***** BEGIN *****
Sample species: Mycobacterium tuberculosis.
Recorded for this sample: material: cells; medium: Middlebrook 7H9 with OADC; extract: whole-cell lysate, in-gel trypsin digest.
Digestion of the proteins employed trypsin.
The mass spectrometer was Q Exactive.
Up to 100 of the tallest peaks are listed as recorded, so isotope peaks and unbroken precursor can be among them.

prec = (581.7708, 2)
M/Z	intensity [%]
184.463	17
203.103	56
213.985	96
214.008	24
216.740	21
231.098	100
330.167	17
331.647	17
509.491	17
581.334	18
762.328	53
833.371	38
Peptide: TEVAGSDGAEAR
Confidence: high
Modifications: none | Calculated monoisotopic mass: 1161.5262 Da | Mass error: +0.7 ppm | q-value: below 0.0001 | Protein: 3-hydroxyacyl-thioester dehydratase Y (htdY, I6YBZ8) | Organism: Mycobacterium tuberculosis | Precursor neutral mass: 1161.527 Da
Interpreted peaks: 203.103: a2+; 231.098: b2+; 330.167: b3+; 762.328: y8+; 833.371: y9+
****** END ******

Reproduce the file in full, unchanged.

Sample species: Mycobacterium tuberculosis.
Recorded for this sample: material: cells; medium: Middlebrook 7H9 with OADC; extract: whole-cell lysate, in-gel trypsin digest.
Digestion of the proteins employed trypsin.
The mass spectrometer was Q Exactive.
Up to 100 of the tallest peaks are listed as recorded, so isotope peaks and unbroken precursor can be among them.

prec = (581.7708, 2)
M/Z	intensity [%]
184.463	17
203.103	56
213.985	96
214.008	24
216.740	21
231.098	100
330.167	17
331.647	17
509.491	17
581.334	18
762.328	53
833.371	38
Peptide: TEVAGSDGAEAR
Confidence: high
Modifications: none | Calculated monoisotopic mass: 1161.5262 Da | Mass error: +0.7 ppm | q-value: below 0.0001 | Protein: 3-hydroxyacyl-thioester dehydratase Y (htdY, I6YBZ8) | Organism: Mycobacterium tuberculosis | Precursor neutral mass: 1161.527 Da
Interpreted peaks: 203.103: a2+; 231.098: b2+; 330.167: b3+; 762.328: y8+; 833.371: y9+